Great Oaks from little Acorns grow

We’re always looking for new ways to try and develop a new relationship with nature. So it’s been great to team up with artist Charlotte Smithson for Great Oaks from little Acorns grow. An installation that will be exhibited within the Great Pavilion at the RHS Chelsea Flower Show from 21-26 September 2021. The piece responds to the pathways to nature connectedness and Charlotte first got in touch with me in 2019 to plan a collaborative installation – originally in 2020. So, it’s wonderful for it to finally become a reality as part of the Oak Project. We’ve also created a guided meditation based on our original that delivered sustained improvements to nature connectedness and mental wellbeing.

The aim for Great Oaks from little Acorns grow was to create an installation that encourages people to tune into nature and celebrate its beauty. Out of their natural habitat, in transparent vessels and surrounded by empty space attention is focussed on the plants – their beauty and vulnerability becomes more profound. The work also breathes calmness and peace. The plants themselves are chosen for their meaning and it is hoped the work will evoke an emotional connection to nature and instil an improved compassion for nature.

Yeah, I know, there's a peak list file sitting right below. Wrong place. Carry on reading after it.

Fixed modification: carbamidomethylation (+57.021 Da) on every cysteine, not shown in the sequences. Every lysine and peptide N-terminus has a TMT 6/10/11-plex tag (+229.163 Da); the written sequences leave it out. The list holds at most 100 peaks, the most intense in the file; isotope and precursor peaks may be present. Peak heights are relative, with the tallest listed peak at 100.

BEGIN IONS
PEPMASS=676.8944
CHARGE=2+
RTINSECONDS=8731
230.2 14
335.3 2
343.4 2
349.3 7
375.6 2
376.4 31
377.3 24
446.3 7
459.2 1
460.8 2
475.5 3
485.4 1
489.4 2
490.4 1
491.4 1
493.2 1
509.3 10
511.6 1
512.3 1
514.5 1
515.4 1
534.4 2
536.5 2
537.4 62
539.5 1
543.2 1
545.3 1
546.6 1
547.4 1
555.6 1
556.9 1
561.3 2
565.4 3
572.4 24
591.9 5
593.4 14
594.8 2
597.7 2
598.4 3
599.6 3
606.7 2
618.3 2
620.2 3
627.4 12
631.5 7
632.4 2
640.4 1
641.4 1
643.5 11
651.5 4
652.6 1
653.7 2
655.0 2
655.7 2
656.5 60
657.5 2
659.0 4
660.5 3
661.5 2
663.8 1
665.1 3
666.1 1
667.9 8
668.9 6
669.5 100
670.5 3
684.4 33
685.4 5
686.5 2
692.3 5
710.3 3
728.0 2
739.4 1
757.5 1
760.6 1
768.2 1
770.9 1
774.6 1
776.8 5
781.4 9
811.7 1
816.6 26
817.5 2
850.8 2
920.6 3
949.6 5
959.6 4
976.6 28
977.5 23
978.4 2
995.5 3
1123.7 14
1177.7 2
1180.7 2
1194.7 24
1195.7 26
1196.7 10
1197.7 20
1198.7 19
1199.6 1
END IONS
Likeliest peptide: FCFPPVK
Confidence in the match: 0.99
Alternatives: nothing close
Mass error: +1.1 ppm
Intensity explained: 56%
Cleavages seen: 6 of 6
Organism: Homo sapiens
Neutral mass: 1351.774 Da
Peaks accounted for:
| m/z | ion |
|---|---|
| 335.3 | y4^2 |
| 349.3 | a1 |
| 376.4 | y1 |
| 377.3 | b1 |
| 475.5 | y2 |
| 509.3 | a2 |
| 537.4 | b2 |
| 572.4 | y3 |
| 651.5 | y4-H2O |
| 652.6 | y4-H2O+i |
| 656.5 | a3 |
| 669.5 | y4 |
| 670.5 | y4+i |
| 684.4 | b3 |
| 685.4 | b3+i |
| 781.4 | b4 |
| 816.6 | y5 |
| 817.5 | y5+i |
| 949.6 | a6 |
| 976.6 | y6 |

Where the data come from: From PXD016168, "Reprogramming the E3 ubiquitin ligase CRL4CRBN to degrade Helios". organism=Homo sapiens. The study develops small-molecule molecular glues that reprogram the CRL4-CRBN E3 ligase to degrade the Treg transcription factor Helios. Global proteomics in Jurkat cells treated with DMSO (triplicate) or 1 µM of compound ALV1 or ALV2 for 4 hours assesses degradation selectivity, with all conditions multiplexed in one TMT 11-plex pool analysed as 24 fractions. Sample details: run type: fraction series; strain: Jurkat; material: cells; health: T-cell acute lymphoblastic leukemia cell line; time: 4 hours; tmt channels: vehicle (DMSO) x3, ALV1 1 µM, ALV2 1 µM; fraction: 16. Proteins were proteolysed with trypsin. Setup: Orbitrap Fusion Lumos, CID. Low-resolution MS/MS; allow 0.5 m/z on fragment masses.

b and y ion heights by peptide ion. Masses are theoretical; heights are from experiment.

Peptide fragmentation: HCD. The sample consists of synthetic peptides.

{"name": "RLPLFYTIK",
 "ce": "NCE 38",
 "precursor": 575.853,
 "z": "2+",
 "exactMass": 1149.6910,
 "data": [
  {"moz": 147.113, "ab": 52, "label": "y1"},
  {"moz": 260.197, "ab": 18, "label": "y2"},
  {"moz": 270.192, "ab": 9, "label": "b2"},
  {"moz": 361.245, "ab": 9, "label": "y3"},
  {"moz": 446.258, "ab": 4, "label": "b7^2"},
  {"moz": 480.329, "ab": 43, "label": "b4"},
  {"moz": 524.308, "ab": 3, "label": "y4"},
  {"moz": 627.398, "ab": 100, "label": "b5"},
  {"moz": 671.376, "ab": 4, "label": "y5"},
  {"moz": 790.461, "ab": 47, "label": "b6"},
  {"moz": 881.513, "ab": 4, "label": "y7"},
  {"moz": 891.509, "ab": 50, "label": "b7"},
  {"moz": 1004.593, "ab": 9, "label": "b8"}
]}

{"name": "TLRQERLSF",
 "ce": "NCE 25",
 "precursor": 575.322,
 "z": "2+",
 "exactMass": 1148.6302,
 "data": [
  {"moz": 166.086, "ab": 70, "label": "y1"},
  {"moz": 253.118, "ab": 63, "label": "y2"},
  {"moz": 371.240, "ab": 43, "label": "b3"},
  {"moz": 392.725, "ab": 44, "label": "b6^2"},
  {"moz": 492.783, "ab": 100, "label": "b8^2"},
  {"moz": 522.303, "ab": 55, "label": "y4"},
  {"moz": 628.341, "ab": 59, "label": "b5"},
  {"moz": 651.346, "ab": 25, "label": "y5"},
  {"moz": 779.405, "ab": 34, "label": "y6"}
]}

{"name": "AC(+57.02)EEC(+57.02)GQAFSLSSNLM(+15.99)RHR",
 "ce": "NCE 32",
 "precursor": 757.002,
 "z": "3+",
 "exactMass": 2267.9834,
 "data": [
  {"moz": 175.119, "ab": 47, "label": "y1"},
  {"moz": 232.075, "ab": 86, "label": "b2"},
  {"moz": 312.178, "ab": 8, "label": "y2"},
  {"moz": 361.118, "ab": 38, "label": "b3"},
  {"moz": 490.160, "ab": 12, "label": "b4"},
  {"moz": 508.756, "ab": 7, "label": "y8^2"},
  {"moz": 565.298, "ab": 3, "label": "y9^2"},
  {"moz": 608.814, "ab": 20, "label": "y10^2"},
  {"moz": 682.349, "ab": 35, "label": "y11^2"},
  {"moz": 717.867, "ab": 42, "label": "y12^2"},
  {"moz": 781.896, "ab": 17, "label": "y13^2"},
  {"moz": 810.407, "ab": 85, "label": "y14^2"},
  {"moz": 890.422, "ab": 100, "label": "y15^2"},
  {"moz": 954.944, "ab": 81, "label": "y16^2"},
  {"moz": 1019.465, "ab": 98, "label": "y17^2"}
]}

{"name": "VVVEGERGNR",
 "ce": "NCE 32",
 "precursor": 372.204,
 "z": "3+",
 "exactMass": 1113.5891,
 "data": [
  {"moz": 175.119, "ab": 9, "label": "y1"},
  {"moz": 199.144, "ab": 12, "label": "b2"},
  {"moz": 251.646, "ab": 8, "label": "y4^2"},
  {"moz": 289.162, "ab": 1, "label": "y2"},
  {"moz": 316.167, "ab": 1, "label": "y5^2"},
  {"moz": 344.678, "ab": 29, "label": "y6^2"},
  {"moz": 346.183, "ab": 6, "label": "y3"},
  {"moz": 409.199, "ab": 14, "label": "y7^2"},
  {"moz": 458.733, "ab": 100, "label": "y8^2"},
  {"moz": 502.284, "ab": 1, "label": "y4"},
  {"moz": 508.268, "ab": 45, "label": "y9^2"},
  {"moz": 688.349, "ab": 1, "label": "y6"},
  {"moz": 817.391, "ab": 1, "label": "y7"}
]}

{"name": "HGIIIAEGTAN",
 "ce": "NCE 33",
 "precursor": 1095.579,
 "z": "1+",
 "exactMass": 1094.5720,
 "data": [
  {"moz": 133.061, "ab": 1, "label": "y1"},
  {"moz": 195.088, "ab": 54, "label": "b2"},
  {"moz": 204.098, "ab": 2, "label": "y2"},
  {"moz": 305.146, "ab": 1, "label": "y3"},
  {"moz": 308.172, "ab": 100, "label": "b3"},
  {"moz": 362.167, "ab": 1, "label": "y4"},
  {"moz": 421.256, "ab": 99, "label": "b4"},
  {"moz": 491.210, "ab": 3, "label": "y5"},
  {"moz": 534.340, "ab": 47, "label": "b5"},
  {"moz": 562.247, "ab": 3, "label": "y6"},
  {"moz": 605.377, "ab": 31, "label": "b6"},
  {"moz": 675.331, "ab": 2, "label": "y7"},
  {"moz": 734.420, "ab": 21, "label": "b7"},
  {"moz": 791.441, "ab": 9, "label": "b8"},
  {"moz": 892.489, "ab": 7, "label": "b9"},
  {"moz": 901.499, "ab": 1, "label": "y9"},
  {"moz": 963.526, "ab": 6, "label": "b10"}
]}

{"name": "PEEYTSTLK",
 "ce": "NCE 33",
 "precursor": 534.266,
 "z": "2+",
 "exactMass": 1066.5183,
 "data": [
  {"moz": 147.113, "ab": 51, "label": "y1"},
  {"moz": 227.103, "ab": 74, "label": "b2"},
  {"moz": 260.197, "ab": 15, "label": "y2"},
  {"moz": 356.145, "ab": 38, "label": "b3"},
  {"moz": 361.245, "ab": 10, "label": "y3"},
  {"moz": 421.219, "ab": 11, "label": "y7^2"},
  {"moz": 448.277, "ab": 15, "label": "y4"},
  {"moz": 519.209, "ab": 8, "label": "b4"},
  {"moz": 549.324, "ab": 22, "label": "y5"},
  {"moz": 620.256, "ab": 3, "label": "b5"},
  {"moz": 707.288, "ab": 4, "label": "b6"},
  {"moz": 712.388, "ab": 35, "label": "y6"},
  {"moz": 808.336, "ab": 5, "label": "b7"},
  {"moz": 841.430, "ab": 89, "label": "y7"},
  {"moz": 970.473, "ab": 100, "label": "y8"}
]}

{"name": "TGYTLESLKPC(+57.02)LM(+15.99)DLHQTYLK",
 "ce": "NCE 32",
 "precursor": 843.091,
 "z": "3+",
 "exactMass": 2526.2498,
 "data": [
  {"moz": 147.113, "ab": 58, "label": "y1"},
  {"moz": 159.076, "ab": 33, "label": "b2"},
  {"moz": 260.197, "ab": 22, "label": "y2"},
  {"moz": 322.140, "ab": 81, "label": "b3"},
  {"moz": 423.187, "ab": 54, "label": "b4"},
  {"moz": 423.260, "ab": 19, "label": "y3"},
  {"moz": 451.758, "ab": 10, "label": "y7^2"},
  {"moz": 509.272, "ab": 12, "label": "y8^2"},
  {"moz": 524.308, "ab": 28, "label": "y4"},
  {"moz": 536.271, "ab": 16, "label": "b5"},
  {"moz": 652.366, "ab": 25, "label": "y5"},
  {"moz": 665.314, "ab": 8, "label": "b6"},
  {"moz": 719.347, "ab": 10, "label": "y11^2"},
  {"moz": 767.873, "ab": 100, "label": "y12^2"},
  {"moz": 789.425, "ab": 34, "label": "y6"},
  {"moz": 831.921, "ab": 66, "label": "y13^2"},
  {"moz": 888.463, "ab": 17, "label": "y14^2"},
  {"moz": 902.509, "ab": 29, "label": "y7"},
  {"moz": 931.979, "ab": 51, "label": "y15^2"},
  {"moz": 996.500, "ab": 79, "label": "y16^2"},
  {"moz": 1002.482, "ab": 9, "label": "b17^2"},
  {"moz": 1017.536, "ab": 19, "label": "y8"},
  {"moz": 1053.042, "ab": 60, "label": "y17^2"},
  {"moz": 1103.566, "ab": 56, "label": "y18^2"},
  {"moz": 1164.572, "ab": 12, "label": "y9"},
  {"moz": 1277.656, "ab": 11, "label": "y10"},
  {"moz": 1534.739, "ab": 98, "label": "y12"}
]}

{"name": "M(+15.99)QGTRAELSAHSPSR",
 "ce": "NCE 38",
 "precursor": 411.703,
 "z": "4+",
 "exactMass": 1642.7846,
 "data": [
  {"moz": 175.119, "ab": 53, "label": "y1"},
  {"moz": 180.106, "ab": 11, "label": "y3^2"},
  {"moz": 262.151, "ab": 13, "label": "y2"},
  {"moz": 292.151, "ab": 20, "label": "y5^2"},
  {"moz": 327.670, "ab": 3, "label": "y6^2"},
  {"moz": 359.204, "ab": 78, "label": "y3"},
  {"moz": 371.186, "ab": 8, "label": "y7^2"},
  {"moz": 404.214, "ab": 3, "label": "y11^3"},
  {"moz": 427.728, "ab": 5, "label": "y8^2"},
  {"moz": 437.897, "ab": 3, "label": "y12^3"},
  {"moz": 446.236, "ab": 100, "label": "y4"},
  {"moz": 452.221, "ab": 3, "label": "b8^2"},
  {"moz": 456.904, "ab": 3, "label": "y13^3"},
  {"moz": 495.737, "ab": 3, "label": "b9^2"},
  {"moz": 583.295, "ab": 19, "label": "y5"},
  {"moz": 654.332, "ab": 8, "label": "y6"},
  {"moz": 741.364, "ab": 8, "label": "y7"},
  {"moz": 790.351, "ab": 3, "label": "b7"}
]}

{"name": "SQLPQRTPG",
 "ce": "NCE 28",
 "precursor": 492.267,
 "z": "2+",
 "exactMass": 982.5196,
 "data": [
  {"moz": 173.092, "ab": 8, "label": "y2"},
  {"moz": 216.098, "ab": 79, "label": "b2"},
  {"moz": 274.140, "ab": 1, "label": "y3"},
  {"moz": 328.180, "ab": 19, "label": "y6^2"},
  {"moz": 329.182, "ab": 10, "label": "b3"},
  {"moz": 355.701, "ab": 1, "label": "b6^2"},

Great Oaks from little Acorns grow – Image by Ray Chan

Artist Charlotte Smithson said, ‘In a mutually symbiotic relationship between two organisms, both parties benefit from one another. Through the air we breathe, the food we eat, the clothes we wear and the medicines that heal us, humans are inextricably linked to plants, but because we have become disconnected from nature, we’re often guilty of taking, but not giving back. It is vital we redress that balance. This piece is not just a comment on the environmental crises. This is a call to action.‘